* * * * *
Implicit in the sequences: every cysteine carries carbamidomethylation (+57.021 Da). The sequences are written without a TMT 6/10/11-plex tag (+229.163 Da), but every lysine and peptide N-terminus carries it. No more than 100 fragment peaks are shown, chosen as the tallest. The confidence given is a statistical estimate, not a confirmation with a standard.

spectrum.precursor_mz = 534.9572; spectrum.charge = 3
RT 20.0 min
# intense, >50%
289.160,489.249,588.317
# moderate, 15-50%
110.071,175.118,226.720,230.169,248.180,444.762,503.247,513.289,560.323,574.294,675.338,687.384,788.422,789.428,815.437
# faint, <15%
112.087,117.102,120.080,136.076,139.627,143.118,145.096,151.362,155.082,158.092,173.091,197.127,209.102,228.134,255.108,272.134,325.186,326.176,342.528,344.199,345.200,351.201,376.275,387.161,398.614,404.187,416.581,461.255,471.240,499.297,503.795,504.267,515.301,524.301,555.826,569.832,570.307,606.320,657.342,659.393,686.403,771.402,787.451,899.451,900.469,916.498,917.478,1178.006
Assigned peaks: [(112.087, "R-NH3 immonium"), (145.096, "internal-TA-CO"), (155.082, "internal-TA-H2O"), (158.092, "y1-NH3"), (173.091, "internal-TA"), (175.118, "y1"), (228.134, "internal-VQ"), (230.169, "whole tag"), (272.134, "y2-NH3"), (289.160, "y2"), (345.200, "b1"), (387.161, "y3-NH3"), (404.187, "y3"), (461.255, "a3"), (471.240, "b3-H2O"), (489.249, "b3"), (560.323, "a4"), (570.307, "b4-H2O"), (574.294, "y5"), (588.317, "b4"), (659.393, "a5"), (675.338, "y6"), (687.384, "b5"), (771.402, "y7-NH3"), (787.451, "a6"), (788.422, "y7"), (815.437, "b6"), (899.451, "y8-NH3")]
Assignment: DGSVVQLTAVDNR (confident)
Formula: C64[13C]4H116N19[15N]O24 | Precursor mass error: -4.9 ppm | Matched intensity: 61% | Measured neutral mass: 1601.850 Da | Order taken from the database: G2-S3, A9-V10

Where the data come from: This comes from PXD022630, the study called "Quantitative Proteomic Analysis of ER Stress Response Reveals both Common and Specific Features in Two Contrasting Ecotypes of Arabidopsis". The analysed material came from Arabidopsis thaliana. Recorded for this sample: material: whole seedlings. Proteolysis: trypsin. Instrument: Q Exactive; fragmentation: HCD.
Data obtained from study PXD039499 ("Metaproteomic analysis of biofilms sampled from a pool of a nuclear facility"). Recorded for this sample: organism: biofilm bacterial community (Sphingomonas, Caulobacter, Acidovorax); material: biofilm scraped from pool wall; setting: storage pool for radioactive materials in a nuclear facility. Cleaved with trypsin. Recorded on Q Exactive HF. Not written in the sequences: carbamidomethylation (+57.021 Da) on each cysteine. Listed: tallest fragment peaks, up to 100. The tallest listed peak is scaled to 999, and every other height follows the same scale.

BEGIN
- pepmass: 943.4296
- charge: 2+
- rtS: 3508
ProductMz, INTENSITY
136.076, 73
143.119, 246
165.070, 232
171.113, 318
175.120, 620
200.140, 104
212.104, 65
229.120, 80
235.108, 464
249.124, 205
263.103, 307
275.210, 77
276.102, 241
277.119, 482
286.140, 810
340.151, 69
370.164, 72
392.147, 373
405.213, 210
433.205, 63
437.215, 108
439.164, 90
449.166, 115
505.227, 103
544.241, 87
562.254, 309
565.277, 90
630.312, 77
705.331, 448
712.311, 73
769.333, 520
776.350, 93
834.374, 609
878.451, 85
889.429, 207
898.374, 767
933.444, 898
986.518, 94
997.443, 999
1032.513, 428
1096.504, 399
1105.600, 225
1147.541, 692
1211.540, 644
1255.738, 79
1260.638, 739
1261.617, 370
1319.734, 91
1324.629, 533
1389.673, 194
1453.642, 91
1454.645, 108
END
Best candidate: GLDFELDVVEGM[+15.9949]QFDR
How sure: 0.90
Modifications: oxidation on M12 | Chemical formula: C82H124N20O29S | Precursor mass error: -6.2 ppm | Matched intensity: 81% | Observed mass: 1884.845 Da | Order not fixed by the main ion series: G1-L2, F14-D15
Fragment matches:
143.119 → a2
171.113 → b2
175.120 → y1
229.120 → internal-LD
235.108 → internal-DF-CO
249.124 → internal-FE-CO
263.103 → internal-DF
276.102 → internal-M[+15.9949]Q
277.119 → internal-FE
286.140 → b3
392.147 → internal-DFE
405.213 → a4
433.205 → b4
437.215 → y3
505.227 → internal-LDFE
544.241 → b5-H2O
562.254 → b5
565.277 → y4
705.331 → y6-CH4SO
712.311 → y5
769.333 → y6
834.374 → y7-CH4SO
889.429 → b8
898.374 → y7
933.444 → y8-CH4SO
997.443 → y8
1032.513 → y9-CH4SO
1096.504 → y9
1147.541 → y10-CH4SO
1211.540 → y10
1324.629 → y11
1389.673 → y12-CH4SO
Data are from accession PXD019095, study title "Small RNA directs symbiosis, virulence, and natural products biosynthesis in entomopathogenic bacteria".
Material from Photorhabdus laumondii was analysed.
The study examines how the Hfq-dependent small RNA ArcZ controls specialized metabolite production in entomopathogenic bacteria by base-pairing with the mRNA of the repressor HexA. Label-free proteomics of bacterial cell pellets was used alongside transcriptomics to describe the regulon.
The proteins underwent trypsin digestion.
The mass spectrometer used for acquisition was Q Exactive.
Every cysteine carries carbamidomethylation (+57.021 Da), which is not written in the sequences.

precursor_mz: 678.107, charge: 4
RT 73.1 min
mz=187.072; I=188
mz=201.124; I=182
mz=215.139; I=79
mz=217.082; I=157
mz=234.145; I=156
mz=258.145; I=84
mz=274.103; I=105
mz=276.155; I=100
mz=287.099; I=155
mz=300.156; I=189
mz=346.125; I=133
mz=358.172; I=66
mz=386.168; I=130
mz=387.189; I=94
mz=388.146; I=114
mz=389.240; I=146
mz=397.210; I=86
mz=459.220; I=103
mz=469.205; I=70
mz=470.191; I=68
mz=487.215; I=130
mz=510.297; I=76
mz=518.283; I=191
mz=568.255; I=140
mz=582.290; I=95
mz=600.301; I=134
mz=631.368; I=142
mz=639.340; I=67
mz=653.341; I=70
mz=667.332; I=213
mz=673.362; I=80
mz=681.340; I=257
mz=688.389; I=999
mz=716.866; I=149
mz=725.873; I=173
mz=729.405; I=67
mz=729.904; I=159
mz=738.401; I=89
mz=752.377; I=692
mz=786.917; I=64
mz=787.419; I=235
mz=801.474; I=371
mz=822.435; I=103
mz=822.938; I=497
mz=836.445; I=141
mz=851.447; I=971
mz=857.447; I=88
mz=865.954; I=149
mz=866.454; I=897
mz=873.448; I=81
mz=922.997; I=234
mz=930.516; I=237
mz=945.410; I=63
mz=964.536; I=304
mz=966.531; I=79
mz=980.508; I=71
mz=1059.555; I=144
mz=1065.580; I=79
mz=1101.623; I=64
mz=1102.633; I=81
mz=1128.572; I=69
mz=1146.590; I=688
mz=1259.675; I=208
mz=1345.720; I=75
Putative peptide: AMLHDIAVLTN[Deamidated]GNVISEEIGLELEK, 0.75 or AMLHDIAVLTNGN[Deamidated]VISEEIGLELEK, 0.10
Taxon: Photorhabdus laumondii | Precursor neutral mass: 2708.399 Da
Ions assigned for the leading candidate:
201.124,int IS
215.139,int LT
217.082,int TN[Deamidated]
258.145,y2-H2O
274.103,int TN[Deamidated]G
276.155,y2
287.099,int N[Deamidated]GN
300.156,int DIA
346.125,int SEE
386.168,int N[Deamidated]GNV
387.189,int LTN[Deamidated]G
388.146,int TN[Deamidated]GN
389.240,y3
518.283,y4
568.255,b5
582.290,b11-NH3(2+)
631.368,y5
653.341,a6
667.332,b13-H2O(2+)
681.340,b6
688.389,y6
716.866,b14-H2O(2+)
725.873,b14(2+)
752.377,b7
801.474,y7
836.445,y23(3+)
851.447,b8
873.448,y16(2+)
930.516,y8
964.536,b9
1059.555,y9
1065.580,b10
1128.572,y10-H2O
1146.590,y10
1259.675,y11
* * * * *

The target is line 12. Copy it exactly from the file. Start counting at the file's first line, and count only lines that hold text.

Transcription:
Formula: C64[13C]4H116N19[15N]O24 | Precursor mass error: -4.9 ppm | Matched intensity: 61% | Measured neutral mass: 1601.850 Da | Order taken from the database: G2-S3, A9-V10